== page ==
This I could tolerate, but their regular trips, along with the squirrels, into the poultry runs to steal chicken and turkey food has annoyed me. Never mind that magpies are the most intelligent animals after some primates and cetaceans. A crisis point was being reached. And then an opportunity presented itself.
The details of their demise will be kept suitably hazy, but as a recollection of a personal vivid image from childhood, of gamekeeper hung corvid victims in the local wood, designed to deter subsequent would be poachers, I threw the bird corpse over a fence. It had little impact, though I did think some record was needed.
After a day of audible social mourning (click here for a fascinating brief article on magpie and crow ‘funerals’ by Marc Bekoff, a research scientist in this field – it’s worth reading just for his quote that he considers ‘that the plural of anecdote is data’), the survivors were back in force, no doubt plotting a revenge in this world or another.Before mentioning the hanging of our exhibition, ” The Seasons”, I must record more synchronicities from a visit to Surrey for a family party.
Whilst using the WC at Fiona’s brother’s home I noticed the hung, framed photograph recording the Cambridge boat race crew of 1980 in which John was a member, losing to Oxford by the narrowest distance of only 5 feet. Scanning the names and faces, I was taken by a fellow undergraduate’s name – H.J.C.Laurie of Eton and Selwyn College. Was that the Hugh Laurie, the actor and now re-invented touring jazz pianist, I asked John later? He who’d pulled global audiences of 80 million plus, and earned $250,000 per episode for his American TV series ‘House’? ( Even TV denied Welsh hobbits had heard of his fame, and this vast sum would keep the hobbits in tomato seed and other vital living necessities for well over a decade).(This pretty Mottled Beauty moth, Alcis repandata, has no relevance or link to the current point, as far as I’m aware, but does break the text up).
Indeed it was the very same Mr.Laurie. I then discovered that he’d been the castaway on BBC Radio 4’s Desert Island Discs, which we’d missed, just last week . Click here for the link to listen to this programme. Once back home we’d downloaded and listened to it. Apart from a providing a fascinating character insight; a rather narrow, though interesting, mix of tracks; and his unchallenged end of programme choice of 2 sets of throwing knives as his single luxury to take to the island (rather than perhaps his beloved piano?), I also discovered that one of his 8 chosen pieces of music was ” I wish I knew how it would feel to be free” by Nina Simone.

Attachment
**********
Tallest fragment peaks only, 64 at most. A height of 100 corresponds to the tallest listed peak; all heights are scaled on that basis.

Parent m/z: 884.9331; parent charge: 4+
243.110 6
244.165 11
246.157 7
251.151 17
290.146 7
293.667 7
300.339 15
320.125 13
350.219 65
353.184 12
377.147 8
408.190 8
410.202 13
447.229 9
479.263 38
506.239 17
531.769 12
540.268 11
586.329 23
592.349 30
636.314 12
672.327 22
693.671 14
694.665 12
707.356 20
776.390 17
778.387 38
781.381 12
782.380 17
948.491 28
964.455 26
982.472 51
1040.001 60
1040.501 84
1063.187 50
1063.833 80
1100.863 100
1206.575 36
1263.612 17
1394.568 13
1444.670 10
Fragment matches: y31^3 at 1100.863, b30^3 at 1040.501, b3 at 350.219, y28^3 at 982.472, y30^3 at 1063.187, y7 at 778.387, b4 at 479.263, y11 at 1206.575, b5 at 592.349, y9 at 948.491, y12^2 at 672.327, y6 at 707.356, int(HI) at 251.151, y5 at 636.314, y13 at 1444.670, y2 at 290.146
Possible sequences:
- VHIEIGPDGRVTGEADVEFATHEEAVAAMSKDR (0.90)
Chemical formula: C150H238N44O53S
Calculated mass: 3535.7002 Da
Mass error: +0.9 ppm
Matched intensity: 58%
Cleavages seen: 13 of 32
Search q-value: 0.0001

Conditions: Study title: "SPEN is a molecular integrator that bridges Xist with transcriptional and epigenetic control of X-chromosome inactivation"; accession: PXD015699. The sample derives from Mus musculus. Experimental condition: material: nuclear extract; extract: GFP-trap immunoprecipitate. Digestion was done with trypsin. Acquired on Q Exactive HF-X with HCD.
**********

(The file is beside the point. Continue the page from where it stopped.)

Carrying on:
During a lull in the family party, I’d sneaked into the house to try out J and C’s Challen baby grand piano, and played just 3 of my own simple mini compositions/arrangements, including my latest, which first saw the light of day just last week and inspired by The Brennan JB7 randomly playing before supper one evening ‘The Lighthouse Family’s version of – “I wish I knew how it would feel to be free”.
This morning I checked Hugh Laurie’s biography for some of the above details and discovered that like this blogger he has the same birthday, a father who was a doctor, as well as being one of four children. He also headed West in later life, but here the similarities become stretched.
Whereas we retreated to the soft rain of the Welsh Hills and eke out a frugal existence, he headed for the sunshine, glamour and glitz of Los Angeles!
A lovely summer’s evening at the Surrey party was made more memorable by the noisy balloons released into the night sky by happy guests, before a couple of Chinese lanterns were released on the evening breeze. I jokingly made noises about the risk assessment of releasing these things so close to Gatwick, but was assured by C that they were of the new ‘Eco friendly’ version. I suspect Chinese lanterns will disappear from the UK scene pretty soon. 2 days later our son saw the smoke clouds from his office in Birmingham of a 5 million pound fire in Smethwick initiated by a Chinese lantern drifting into a plastics recycling facility.
Have some of string theory’s 11 dimensions recently intersected?
Our return to the frankly less dramatic rural Welsh scene had us spending a day at the Welsh quilt centre hanging an exhibition in a room below the Kaffe Fassett quilt exhibition which I’ve previously referenced on this blog.(Winter)
Calling it ‘Seasons’, it draws together some of the creative work we’ve both done over the last few years, along with some fresh images which have all been hugely influenced by the natural environment around us.(Spring)
Our little exhibit should be in place at least until the end of August, and the fact that we completed hanging it in a single session, was due to Fiona’s immensely hard work on the day, and in planning everything in great detail with physical and computer based mock ups, before we arrived on site.